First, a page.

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Understanding How A User Gets Database Access in SQL Server

By:   |   Updated: 2010-06-14   |   Comments (8)   |   Related: More > Security

Problem

I have been tasked with auditing security on my SQL Server. I understand that logins allow you to connect to SQL Server, but I'm not quite understanding how to determine whether a login has access to a database or not. For instance, I know that all logins can access the master database, but when I look at a login in SQL Server Management Studio, I don't see a checkbox beside the master db for that login. How can I determine what databases a login has access to?

Solution

You're right, that if you look in SQL Server Management Studio you won't see a login's access to the master database unless the DBA has done something explicitly. An example is shown in Figure 1.

Figure 1:

SQL Server Management Studio

But we do know that all logins can access the master database. So let's talk about how a login can connect to a given database. There are five possible ways a login can have permission to connect to a given database:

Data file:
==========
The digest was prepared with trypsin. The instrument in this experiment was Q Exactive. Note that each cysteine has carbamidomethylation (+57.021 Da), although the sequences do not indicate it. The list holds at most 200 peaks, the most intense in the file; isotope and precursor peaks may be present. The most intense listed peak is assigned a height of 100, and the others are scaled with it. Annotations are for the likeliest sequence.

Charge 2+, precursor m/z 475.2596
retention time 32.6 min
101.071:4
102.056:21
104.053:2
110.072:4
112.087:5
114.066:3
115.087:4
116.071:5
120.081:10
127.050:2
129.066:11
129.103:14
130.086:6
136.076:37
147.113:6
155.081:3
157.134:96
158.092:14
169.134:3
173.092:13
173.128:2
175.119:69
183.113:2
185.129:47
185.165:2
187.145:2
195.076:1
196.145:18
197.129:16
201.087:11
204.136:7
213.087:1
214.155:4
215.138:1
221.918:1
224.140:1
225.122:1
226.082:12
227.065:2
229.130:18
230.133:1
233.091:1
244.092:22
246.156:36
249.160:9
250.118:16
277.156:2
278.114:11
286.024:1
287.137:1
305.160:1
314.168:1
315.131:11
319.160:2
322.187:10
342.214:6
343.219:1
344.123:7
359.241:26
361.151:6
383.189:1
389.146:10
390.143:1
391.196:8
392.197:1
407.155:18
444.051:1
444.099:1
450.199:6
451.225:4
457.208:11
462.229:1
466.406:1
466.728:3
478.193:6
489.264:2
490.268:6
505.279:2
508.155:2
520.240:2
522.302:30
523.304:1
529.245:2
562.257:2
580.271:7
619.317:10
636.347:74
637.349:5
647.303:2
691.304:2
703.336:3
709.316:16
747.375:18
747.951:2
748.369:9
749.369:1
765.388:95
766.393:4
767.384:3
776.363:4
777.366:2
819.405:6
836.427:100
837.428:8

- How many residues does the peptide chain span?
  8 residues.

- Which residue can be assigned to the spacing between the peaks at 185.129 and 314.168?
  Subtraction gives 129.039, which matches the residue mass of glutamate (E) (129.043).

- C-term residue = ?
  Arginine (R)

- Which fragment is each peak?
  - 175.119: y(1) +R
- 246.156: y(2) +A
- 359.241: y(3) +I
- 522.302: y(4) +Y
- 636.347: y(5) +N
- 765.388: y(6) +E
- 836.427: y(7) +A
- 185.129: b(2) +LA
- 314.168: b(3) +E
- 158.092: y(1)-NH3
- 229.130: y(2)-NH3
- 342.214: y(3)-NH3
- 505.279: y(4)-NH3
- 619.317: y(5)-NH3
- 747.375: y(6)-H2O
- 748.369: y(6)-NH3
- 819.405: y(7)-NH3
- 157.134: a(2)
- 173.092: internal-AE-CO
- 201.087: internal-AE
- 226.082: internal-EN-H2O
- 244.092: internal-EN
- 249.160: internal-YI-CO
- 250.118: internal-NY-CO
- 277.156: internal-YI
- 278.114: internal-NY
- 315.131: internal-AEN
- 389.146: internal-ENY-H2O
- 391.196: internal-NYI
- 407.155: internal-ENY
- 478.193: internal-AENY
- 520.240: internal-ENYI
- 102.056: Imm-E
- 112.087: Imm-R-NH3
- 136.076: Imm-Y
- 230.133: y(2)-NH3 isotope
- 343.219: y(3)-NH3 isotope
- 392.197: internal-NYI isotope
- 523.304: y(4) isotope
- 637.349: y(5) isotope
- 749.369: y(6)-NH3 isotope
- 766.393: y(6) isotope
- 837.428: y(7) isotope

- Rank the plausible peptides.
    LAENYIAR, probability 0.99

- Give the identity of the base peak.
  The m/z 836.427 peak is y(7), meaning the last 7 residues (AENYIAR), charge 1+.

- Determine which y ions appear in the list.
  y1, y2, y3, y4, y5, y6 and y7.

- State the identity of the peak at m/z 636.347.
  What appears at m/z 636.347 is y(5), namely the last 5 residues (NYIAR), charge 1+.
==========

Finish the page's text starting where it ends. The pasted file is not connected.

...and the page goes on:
1. Explicit access is granted.
  2. The login is a member of the sysadmin fixed server role.
  3. The login has CONTROL SERVER permissions (SQL Server 2005/2008 only).
  4. The login is the owner of the database.
  5. The guest user is enabled on the database.

Explicit Access (Login Mapped to Database User):

The first way is if a login is given explicit access to a database. For instance, in SQL Server 2000, if I had a user MyTestUser, I would grant access like so from within the database:

EXEC sp_grantdbaccess 'MyTestUser';
GO
 

In SQL Server 2005 and 2008 there are new T-SQL commands to create logins and users. So I would use the following command to do the same thing:

CREATE USER MyTestUser FOR LOGIN MyTestUser;
GO
 

A login granted access in this manner should appear in the sysusers table (SQL Server 2000) or the sys.database_principals catalog view (SQL Server 2005/2008). For instance, here's how I would match up users in a given database to their corresponding logins (SQL Server 2000):

SELECT sl.name AS 'Login'su.name AS 'User' 
FROM master..syslogins sl
  
JOIN sysusers su
    
ON sl.sid su.sid
ORDER BY sl.namesu.name;
 

And here's how we'd do it in SQL Server 2005/2008:

SELECT sp.name AS 'Login'dp.name AS 'User'
FROM sys.database_principals dp
  
JOIN sys.server_principals sp